I often get the inspiration for my articles from everyday people and situations. This week I got it from shoppers in a grocery store. I was there doing my weekly Saturday morning shopping. This particular week the store had 8 oz bags of shredded cheese on sale for $1.79. Being the smart shopper I am, I went to get my limit of 4 bags, when I watched someone in front of me without even looking at the options grab a 16oz bag of the exact same brand and type of cheese that was not on sale for $4.99. I was tempted to point out to her that she could get the exact same cheese in two smaller more convenient bags for almost half the price, but I didn’t. I just let it go.

Later on, in the same store I overhead a conversation between a husband and wife considering purchasing a $59.99 Lego set they had for sale. The husband suggested this would be something several people in their family would want for Christmas. To her credit, the wife did at least ask him if this was a good price for the toy. However, the husband was so busy loading the boxes into his cart that he didn’t even respond. Seconds later they were headed for the checkout. Having kids who are crazy about Legos myself, I investigated the building block set to see if this was something I should be buying too. As I suspected, the exact same item could be bought online for about 20 bucks less.

In both of these cases, hard working people paid way more than they needed to. Not necessarily out of convenience, or out of necessity, but simply because they didn’t care enough to even try to be wise with their money. Our industry has a name for this type of behavior. It is called “Financial Apathy” it is defined as the lack of motivation to manage or have a plan surrounding one’s personal finances. Financially apathetic people are generally not independently wealthy. In fact, many have financial difficulties, but they do very little to nothing to improve their situation through their actions.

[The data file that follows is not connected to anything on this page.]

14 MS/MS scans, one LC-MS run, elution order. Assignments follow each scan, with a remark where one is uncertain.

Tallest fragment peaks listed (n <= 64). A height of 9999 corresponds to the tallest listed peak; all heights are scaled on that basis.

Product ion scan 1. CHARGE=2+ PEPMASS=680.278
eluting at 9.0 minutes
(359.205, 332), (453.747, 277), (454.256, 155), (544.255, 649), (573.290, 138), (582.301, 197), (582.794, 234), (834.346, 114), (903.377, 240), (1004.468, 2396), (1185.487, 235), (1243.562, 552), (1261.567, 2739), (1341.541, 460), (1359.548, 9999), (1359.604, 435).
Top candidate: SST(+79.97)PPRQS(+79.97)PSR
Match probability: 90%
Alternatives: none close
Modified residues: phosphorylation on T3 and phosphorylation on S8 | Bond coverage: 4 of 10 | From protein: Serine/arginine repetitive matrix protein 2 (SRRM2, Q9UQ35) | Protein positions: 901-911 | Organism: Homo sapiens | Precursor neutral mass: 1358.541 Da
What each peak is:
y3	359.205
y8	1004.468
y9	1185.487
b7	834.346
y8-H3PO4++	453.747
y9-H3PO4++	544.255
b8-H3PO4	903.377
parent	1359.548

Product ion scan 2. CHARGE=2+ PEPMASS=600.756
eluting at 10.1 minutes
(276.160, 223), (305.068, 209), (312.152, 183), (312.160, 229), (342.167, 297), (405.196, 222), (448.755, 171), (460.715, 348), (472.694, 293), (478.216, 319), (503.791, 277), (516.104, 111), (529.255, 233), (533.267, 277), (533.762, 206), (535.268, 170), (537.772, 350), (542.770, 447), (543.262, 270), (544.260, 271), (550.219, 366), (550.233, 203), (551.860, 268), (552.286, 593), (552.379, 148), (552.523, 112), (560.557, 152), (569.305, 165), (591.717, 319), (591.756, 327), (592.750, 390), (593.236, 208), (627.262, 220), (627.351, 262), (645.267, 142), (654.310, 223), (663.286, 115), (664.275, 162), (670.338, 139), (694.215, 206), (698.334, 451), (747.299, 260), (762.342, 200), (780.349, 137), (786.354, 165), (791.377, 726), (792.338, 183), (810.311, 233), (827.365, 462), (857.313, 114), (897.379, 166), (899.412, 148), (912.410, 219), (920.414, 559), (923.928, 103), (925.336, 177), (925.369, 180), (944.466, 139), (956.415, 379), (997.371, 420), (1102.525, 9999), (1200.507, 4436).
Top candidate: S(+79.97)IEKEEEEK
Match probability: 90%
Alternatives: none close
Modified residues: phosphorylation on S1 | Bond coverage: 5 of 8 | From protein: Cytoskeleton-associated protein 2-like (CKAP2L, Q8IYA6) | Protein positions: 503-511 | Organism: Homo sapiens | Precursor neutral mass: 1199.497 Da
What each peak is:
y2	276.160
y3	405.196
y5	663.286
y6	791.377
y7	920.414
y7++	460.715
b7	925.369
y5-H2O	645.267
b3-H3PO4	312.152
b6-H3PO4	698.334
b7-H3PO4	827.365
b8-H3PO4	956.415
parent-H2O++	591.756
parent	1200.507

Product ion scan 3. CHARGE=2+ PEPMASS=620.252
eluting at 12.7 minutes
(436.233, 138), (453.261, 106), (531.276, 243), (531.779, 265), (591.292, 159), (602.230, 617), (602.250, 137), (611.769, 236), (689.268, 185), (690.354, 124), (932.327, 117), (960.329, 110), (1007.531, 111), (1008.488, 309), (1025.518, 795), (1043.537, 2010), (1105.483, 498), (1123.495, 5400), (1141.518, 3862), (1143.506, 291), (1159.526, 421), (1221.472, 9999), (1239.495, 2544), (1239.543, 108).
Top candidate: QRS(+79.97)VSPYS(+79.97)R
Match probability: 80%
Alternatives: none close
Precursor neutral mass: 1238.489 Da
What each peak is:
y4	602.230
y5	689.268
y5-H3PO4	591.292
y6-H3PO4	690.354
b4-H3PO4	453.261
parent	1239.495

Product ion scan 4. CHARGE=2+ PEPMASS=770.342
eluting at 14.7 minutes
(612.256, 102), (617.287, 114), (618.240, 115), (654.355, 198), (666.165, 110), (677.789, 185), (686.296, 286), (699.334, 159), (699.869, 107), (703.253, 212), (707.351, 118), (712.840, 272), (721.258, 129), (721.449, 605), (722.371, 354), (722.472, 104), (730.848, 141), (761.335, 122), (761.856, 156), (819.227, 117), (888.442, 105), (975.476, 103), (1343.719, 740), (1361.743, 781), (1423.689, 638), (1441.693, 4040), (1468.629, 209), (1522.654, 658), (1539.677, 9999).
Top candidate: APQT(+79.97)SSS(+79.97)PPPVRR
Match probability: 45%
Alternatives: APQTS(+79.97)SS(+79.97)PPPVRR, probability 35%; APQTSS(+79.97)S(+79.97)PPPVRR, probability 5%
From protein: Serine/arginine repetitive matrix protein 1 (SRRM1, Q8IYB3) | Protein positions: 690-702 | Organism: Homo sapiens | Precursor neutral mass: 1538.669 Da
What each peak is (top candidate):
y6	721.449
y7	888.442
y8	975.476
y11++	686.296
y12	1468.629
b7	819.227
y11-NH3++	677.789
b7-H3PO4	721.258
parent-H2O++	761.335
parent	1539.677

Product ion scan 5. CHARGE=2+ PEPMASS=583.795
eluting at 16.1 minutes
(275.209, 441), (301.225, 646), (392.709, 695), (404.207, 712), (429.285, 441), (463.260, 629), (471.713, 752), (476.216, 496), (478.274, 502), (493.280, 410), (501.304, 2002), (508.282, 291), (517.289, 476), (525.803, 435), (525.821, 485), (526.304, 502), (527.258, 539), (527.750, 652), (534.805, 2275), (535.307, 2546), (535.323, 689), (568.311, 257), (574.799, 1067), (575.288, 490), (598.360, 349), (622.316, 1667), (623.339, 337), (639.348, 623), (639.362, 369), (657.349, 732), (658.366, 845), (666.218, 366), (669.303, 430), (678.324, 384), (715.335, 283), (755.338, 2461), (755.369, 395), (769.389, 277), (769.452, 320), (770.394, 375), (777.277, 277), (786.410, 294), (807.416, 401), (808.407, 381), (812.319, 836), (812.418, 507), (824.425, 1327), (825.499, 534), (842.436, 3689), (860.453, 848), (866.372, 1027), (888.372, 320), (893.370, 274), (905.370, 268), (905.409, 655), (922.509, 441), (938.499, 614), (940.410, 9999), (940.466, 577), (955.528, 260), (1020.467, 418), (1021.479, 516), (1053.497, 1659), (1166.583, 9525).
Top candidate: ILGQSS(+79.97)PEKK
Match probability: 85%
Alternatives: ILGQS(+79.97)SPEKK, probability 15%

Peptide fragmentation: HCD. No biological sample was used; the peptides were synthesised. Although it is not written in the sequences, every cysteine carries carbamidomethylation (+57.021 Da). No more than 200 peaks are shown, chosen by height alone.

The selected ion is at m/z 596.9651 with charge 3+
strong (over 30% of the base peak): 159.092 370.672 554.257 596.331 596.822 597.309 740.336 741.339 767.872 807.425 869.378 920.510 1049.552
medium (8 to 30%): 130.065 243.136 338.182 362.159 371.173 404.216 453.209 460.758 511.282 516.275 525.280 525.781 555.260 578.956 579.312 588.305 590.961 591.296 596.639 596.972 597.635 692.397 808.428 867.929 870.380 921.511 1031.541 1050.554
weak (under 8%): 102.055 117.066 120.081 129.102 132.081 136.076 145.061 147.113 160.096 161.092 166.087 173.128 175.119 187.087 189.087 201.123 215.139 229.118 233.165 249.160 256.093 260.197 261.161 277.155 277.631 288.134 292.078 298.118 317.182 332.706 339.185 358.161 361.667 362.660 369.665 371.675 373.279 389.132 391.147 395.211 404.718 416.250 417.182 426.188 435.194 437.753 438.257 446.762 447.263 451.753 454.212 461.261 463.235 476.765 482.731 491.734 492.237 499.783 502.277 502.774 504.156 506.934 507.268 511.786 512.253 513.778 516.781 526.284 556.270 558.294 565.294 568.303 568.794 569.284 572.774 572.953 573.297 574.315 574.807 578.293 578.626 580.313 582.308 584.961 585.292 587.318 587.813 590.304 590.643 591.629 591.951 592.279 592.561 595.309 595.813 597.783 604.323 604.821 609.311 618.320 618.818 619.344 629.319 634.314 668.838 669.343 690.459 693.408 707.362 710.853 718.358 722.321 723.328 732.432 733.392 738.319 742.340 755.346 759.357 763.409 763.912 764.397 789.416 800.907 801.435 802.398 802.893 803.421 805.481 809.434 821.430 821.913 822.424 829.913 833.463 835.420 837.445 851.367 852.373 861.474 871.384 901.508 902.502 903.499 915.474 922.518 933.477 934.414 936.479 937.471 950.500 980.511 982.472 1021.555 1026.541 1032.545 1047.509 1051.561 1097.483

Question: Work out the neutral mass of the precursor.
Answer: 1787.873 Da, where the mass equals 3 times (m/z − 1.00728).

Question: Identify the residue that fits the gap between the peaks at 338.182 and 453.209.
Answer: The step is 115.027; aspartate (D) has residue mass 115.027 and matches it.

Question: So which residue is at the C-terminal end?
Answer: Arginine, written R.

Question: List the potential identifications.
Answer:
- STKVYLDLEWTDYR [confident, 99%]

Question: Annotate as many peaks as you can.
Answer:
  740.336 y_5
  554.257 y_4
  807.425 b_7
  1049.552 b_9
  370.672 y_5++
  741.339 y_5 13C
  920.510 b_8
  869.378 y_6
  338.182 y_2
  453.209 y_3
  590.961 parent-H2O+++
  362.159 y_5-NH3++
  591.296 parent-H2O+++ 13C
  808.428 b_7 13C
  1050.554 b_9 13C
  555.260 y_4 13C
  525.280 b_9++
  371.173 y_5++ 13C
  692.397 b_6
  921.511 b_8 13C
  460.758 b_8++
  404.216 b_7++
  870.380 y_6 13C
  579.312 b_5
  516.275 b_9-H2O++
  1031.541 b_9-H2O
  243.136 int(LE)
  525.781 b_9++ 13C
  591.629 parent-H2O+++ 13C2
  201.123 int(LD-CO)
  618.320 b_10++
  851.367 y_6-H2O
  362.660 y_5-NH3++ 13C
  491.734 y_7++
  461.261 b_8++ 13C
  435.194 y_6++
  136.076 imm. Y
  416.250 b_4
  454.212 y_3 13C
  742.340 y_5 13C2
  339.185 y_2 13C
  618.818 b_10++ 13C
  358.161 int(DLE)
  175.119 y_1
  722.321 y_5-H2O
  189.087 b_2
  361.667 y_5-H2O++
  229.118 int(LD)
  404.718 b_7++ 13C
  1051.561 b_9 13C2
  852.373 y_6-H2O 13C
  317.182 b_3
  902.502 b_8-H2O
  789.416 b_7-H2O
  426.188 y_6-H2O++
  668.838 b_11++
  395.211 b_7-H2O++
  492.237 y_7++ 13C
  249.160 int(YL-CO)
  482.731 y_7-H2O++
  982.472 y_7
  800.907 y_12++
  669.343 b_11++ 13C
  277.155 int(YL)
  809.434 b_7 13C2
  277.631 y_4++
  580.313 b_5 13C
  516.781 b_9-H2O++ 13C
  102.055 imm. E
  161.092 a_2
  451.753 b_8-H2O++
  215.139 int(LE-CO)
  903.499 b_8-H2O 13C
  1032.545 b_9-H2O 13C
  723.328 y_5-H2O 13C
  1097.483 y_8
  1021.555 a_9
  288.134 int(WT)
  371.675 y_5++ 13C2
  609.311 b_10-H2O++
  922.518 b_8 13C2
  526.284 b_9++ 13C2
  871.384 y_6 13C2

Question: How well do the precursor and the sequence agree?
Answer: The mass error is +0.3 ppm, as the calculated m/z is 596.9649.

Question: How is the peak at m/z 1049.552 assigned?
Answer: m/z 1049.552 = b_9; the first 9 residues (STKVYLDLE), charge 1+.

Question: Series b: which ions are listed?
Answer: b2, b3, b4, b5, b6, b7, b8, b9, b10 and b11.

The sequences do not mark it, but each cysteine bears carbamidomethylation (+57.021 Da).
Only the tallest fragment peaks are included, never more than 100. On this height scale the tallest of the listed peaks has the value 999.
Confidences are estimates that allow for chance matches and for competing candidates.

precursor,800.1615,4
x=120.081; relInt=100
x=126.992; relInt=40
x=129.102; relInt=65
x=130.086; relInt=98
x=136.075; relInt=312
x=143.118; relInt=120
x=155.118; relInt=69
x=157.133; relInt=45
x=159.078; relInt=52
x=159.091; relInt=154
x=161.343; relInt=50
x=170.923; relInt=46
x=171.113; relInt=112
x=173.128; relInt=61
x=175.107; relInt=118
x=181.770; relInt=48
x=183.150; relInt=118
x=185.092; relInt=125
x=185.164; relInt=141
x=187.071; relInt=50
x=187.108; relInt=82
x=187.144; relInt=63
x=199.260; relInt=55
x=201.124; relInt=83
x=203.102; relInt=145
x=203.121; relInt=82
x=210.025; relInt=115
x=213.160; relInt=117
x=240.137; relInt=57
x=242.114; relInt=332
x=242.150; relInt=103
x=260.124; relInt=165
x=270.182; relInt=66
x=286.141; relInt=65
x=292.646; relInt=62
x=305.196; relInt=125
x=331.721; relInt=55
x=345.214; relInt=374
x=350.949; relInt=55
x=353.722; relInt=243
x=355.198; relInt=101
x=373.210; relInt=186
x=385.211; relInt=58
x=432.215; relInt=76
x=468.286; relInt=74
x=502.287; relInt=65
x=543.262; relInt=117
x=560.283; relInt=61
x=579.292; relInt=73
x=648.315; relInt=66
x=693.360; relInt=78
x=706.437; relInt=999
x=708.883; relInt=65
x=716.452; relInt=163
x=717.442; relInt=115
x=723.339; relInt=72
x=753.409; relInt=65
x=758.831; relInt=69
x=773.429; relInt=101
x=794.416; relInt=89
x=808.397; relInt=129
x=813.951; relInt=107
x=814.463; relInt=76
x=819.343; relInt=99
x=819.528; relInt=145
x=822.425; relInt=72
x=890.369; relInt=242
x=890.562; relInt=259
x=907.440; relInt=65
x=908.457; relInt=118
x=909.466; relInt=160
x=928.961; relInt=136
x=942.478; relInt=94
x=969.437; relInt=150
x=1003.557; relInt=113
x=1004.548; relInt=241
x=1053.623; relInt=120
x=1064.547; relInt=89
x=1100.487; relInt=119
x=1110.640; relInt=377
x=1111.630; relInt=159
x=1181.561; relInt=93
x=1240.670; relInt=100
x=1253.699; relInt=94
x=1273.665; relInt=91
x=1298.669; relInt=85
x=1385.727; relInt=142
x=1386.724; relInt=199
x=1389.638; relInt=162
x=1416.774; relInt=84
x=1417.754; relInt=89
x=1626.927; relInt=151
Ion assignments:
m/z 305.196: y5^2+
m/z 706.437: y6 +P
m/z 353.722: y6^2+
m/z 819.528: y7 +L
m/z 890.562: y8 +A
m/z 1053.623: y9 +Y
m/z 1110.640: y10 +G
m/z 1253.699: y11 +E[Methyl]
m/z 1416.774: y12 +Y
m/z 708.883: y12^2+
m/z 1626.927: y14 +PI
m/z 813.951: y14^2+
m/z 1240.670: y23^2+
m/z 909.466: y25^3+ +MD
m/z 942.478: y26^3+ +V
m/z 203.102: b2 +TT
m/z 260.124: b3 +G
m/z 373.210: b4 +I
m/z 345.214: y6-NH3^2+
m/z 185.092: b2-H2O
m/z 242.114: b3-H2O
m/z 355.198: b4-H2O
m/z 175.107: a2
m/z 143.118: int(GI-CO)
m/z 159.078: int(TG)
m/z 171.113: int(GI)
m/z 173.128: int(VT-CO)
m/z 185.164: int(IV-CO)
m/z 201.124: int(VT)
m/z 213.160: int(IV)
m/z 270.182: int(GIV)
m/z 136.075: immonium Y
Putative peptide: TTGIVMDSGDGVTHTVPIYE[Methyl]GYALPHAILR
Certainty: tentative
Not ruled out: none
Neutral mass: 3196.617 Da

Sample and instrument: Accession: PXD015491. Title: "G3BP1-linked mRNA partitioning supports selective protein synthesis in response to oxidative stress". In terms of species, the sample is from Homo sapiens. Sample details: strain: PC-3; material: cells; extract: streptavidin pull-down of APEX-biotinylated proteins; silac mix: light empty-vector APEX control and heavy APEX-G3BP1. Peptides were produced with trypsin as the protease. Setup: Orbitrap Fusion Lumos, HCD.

I think that the fact that so many people don’t care about properly stewarding what they have been given speaks volumes about how wealthy of a society we really are. That abundance that we all enjoy too often makes us indifferent to how much we are wasting.

Before I sound too judgmental, I have to confess I have been guilty of this kind of financial apathy in a few areas of my life too. Just recently I came to the realization that I have been paying about 40% more for my home owners’ insurance than if I shopped around for the exact same coverage with a local independent P&C agent in my area. My paying too much for years was not based on the higher level of service I was being provided because I have never filed a claim. It was simply based on not wanting to do the work to consider other options and not caring enough to take action.

Unfortunately, financial apathy can have more long-term impacts on a person than just paying a bit too much for a product or a service. If a person is showing this same apathy towards their retirement accounts, they might find themselves later in life regretting it greatly.

Luke 12:48 says to whom much is given much is required. As we enter the season where spending goes up and bank balances go down can you say with certainty you are doing all you can to be responsible with all you have been given? Its certainly a good exercise to ask yourself this question. Especially at this time of year.


(Past performance is no guarantee of future results. The advice is general in nature and not intended for specific situations)